There is another historic estate connected to the Reynolds, known currently as Graylyn International Conference Center in Winston Salem. They also host weddings and special events. “The mansion was built in 1927, and is a large and rambling Norman Revival style mansion. It is 2 1/2 stories and is faced with yellow Randolph County stone. It features an irregular slate covered a hipped roof pierced by roundheaded dormers and ornamented brick chimneys with multiple flues. It is set on grounds designed by noted landscape architect Thomas Warren Sears. Associated with the house are a number of contributing outbuildings including a garage-guest house and “farm” complex. It was listed on the National Register of Historic Places in 1978.”
I love this stone mansion! Here’s some more history you might enjoy, I cannot tell it better! “In 1912, Gray moved his family to Winston to take up his new position of vice president and director of R. J. Reynolds, picked by Reynolds himself to head the company’s finance division. In 1924, he was promoted to president of the company to succeed William Neal Reynolds, and in 1932 he became the chairman of the board of directors. Gray’s brother James Gray, Jr. would also become president of R.J. Reynolds.
Between 1927 and 1932, he and his wife oversaw the construction of Graylyn, their 87-acre (350,000 m2) estate in the countryside surrounding Winston, across from R.J. Reynolds’ estate Reynolda House. In 1932 when they moved into Graylyn, Gray and his wife donated their former house for use as a church.[1] Two years after moving to Graylyn, Gray died of a heart attack while vacationing with his family aboard a ship off the coast of Norway. He was buried at sea.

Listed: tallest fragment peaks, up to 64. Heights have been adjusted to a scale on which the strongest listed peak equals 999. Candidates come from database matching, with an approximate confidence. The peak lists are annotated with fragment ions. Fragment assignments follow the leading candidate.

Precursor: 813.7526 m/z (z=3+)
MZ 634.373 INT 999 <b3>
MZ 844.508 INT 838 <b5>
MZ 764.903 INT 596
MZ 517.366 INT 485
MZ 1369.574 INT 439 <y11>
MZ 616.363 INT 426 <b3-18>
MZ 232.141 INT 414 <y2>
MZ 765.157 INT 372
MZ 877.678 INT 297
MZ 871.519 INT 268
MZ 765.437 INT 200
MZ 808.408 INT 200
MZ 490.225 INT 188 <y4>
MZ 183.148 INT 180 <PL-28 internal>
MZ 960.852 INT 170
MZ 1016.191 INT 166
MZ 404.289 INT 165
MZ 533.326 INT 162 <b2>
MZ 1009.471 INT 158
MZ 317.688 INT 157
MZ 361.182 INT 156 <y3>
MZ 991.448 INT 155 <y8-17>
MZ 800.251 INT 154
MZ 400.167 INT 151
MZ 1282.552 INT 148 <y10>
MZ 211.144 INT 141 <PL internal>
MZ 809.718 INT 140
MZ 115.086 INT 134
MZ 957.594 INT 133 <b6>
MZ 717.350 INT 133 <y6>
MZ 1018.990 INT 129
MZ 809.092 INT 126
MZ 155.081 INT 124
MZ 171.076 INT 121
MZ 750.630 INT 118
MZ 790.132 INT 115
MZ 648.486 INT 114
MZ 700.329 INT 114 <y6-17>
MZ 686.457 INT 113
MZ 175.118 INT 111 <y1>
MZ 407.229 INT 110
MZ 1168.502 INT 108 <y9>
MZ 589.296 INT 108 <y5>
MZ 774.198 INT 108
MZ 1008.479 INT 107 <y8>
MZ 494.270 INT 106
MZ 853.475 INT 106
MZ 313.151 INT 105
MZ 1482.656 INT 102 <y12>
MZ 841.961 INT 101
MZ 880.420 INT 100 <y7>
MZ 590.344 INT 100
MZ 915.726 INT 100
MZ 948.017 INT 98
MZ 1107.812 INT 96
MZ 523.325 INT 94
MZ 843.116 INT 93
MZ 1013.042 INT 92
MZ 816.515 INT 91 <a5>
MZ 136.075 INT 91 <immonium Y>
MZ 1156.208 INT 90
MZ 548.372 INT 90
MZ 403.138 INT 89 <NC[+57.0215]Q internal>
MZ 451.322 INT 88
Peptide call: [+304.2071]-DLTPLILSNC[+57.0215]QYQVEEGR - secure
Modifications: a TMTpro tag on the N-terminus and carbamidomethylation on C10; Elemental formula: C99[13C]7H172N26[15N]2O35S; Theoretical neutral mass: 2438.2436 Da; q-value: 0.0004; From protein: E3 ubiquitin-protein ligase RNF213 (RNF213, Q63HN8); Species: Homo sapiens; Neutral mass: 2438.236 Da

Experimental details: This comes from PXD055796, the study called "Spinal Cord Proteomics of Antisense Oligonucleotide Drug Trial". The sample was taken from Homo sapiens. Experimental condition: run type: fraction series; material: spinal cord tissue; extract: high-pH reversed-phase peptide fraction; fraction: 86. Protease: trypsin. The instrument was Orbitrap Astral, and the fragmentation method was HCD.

At the time of his death in 1935, he left $750,000 worth of stock in R.J. Reynolds Tobacco Company to be used for a cause beneficial to the community. His brother, wife and two sons would eventually decide to donate it to a medical school willing to relocate to Winston-Salem. Wake Forest College, then located in Wake Forest, N.C., eventually agreed to move its two-year medical school and expand it to a four-year curriculum, partnering with N.C. Baptist Hospital. Bowman Gray School of Medicine opened in 1941.  

 The move of the medical school later inspired members of the Reynolds family to lead efforts to bring the rest of Wake Forest College to Winston-Salem, which occurred in 1956. Today, Wake Forest University, Wake Forest School of Medicine and Wake Forest Baptist Medical Center are key drivers of the region’s economy and have national reputations.

Years after Gray’s death, Graylyn the home, was donated to the Bowman Gray School of Medicine, where it served as an academic psychiatric hospital facility until 1959. In the 1970s, parts of Graylyn were used as off-campus student housing. In 1979, the main house hosted the Wake Forest University “German House.” There is an underground tunnel connecting the main house to the large guest house (the “French House”). It was not until 1980, after a fire burned the top floor of the estate, that the president of the university announced the property would be restored to its original condition and used as a conference center.”
This is all so very interesting to me, because I live very close to Wake Forest, NC, and of course have friends and relatives who live in Winston-Salem. I have friends who work in the Baptist Hospital there and some who’ve attended the esteemed Bowman Gray School of Medicine.